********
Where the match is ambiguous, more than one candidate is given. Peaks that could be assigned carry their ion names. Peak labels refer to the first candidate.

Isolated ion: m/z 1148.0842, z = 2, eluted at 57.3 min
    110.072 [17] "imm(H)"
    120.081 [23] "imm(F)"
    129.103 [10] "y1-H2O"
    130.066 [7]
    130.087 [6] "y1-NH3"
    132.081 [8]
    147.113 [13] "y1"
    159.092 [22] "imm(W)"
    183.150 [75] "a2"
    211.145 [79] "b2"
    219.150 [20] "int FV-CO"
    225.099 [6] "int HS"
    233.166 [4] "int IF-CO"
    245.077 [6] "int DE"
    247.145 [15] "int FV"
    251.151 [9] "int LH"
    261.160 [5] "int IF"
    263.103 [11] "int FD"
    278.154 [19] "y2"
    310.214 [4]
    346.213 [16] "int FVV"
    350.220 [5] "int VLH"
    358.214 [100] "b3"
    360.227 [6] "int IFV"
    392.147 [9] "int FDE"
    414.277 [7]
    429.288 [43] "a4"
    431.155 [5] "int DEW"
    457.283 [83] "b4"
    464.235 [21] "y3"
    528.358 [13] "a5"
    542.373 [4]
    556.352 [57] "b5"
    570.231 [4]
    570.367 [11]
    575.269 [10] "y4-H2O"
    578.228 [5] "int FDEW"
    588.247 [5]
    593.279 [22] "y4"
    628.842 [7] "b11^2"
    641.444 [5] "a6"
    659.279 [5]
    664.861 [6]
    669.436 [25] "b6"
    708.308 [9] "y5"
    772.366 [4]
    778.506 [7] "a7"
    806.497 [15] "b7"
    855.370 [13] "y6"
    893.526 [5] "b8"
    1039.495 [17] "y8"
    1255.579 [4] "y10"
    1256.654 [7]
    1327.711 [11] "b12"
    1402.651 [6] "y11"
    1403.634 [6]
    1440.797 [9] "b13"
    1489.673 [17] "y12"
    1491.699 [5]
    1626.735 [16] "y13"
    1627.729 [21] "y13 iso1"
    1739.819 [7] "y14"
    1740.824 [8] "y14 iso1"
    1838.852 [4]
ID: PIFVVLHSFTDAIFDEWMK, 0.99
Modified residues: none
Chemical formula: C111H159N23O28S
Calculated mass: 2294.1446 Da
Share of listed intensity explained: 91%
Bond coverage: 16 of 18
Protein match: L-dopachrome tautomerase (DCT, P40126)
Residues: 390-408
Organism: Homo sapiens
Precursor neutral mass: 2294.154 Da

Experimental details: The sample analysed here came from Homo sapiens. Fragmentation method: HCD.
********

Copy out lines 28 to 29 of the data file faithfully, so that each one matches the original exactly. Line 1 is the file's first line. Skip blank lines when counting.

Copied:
    414.277 [7]
    429.288 [43] "a4"